With access to new evidence and secret materials from both here and abroad, including an archive of captured North Korean documents, Cumings reveals the war as it was actually fought. He describes its start as a civil war, preordained long before the first shots were fired in June 1950 by lingering fury over Japan's occupation of Korea from 1910 to 1945. Cumings then shares the neglected history of America's post-World War II occupation of Korea, the untold stories of bloody insurgencies and rebellions, and the powerful militaries organized and equipped by America and the Soviet Union in that divided land. He tells of the United States officially entering the action on the side of the South, and exposes as never before the appalling massacres and atrocities committed on all sides and the"oceans of napalm" dropped on the North by U.S. forces in a remarkably violent war that killed as many as four million Koreans, two thirds of whom were civilians.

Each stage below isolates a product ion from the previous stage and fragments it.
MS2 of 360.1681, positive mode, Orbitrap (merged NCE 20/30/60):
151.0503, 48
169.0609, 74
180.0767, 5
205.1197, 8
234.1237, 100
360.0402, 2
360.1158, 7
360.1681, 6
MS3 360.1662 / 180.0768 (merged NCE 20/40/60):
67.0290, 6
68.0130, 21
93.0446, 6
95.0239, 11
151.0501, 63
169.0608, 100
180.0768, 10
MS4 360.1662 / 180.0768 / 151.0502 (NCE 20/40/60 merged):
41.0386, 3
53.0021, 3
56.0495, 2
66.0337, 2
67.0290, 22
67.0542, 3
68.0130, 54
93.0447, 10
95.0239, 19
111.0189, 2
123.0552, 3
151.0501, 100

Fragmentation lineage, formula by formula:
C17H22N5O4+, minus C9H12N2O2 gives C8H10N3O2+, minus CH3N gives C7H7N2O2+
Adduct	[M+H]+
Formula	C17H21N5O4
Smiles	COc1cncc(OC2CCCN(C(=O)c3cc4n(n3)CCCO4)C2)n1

In sobering detail, The Korean War chronicles a U.S. home front agitated by Joseph McCarthy, where absolutist conformity discouraged open inquiry and citizen dissent. Cumings incisively ties our current foreign policy backto Korea: an America with hundreds of permanent military bases abroad, a large standing army, and a permanent national security state at home, the ultimate result of a judicious and limited policy of containment evolving into an ongoing and seemingly endless global crusade. Elegantly written and blisteringly honest, The Korean War is, like the war it illuminates, brief, devastating, and essential.
Click for the original review.
Joseph McCarthy was an obscure senator from Wisconsin until he discovered the power of unfounded accusations against supposed Communist sympathizers. The Korean War was fought by United Nations forces, primarily from the United States, against the North Korean invaders of the South, and their Chinese allies.